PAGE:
Come and see. (Editor’s note: #OCFComeAndSee)
That is the message that 320 college students got attending OCF College Conference at three different locations across the US. If you were not one of those students, let me get you caught up. Having attended College Conference East, I can’t speak for what happened in the West or Midwest, but I’m going to guess that many of the messages were similar. Keynote speaker Fr. Timothy Hojnicki and five workshop speakers spoke to us about how to make this phrase, “Come and See,” relevant in our lives, and there was one message that really stood out to me: the best way to spread Orthodoxy is to live Orthodoxy.
So let’s talk about that. It’s a new year, and whether or not you’re into New Year Resolutions, we as college students are going back for another semester, which is a beautiful opportunity to make changes that will lead to spiritual growth. As someone who frequently failed to implement the goals that he makes for himself, I want to spend the five minutes of your attention that I get per month to talk about the attitude with which we should approach these changes. I am going to share with you some thoughts from an under-qualified mind, so all I’m asking is that you take some time to think about what I have to say. Talk to your friends, see if it make sense, get their ideas. We are all working towards spiritual growth, let’s work together to make it happen.
All right, here we go.
1. Have checkpoints, but make sure they’re not the end goal.
This is one of my biggest problems. I make small goals (e.g., read the Bible every day), but I approach it with the mindset that once I reach that goal, I’m done, or that somehow spiritual growth becomes automatic once I do that.
From what I’ve experienced and read, I’m inclined to think that this is not at all how it works.
Once I start reading the Bible every day, not only will it be a struggle to maintain that goal, but I also need to put in my own effort to use that as a step-stool to reach a higher goal. As a musician, I will use a musical metaphor. I might want to play a certain scale at a certain tempo, which is a great goal. However, most recital audiences could not care less how quickly I can play that scale unless I can use that skill to make something musical happen. So not only do I need to practice to make sure I can keep playing that scale well, but I need to use that scale (and whatever else I have grown in) to push me down the path of becoming a great trombone player.
2. You’re going to fail, probably. Especially if you rely on your own strength.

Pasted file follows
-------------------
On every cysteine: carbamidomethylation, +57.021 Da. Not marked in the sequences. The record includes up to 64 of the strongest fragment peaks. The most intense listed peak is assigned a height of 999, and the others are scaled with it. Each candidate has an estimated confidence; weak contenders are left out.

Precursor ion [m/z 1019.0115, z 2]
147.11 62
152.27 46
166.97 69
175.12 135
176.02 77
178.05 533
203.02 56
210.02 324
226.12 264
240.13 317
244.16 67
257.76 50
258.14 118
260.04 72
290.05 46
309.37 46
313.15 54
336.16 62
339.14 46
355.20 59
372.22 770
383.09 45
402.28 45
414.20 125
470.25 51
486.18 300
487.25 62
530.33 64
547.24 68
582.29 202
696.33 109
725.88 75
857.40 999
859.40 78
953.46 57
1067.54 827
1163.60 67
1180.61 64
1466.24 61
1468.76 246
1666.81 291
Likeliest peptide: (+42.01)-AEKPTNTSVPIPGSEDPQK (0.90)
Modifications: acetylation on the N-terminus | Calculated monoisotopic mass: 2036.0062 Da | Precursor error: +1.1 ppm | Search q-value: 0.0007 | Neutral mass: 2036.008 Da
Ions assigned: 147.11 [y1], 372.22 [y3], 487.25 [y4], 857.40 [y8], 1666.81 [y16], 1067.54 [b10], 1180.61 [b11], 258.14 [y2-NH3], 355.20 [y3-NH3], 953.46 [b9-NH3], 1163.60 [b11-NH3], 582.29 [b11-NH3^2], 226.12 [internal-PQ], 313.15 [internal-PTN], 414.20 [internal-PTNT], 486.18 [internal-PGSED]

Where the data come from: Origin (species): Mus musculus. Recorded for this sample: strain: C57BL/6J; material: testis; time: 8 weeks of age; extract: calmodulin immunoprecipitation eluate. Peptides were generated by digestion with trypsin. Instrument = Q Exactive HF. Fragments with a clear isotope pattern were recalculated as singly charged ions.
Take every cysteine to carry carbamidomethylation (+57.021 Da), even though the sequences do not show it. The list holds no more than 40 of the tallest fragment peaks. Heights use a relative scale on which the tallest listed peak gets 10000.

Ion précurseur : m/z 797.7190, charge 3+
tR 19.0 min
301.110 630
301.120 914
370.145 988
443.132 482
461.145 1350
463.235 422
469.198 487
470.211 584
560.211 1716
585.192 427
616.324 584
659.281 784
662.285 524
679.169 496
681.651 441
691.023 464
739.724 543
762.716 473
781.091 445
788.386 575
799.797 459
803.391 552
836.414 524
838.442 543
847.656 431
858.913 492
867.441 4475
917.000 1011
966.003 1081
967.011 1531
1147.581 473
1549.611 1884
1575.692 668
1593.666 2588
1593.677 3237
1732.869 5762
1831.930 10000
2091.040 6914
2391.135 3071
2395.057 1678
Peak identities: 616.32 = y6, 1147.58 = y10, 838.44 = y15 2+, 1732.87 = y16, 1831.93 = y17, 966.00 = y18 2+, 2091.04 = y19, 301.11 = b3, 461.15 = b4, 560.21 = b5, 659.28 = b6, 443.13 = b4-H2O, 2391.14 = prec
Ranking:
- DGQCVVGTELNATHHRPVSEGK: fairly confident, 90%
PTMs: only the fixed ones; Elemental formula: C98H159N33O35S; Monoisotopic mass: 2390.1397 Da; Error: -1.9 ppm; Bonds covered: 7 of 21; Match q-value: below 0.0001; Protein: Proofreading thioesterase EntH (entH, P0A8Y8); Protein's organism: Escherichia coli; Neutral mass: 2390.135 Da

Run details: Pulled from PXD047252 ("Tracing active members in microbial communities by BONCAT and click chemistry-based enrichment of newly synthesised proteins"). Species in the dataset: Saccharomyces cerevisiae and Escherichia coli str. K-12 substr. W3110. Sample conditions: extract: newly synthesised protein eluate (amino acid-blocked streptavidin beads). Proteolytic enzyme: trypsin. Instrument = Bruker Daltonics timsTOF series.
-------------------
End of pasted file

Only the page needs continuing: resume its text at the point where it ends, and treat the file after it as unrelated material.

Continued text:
I hate this one. I would get this advice all the time, and it would just make no sense to me. I should just approach my goal of reading the Bible every day assuming that I will fail? Isn’t that setting me up to fail? Now, 1,687 failed goals later, I realize why this advice is given. I would approach my goals with the assumption that my strong work ethic and determination would get me through.
One problem with that: five days later, when I’m really tired, thrown off my routine, and really just want to watch Netflix instead, my end goal flies out of my head and my human will is crushed. Then once that happens, I have no plan to get back into it. I thought I would succeed, so what do I do now that I failed? If I cited Netflix as my reason for not reading the Bible today, why can’t it be my reason tomorrow? Will my work ethic and determination fail me again?
Now let’s stop here and come up with a better approach. Let’s start with prayer, just taking a quick moment asking God to help us do this. Then we will game plan. We know that we at least have a shot whenever we remember the end goal–becoming like God–and how our goal will get us there: in my case of reading the Bible, giving me both direct information on how to become like God and a structural foundation that will help me use other tools such as readings from saints and divine services to work towards my aforementioned goal.
If you have a short attention span like me, you will forget that end goal (and how your task gets you there), and the task you are working on becomes much harder. You probably will fail to complete it once or twice (or much more than that). Here is the most important lesson from this section of my essay: don’t freak out about it (like I always would). You fail, you are ashamed for having failed, and you don’t want to think about your goal anymore. Remember: you are not relying on your own strength, you are relying on God to help you. Your own strength failed you this time, but tomorrow, with God’s help, you got this.
These are Paul’s strategies for goal-setting that Paul can use to carry out his goals better. Are they applicable in your life? Maybe. I’m no goal expert (like Sidney Crosby is, let’s go Pens!), but perhaps these are either directly applicable, or you can take bits and pieces from them. Talk with friends, see how they approach their goals. If we talk about these things, we can learn from others’ mistakes instead of having to make them ourselves. And if we don’t take their advice and do end up making the same mistake, we acknowledge that our stubborn head needed that, and we get up and try again. May God give us the strength to keep getting up, no matter how many times we get knocked down, so that we can keep making spiritual progress on the path towards Him.
Paul Murray is a senior psychology major and Spanish minor at Franklin & Marshall College, and he attends Annunciation Greek Orthodox Church in Lancaster, PA. His home parish is St. George Antiochian Orthodox Church in New Kensington, PA, and he has spent the past three summers serving as a counselor at the Greek Orthodox Metropolis of Pittsburgh Summer Camp and the Antiochian Village. In his free time, Paul ties prayer ropes and writes descriptions of himself in the third person for blog articles.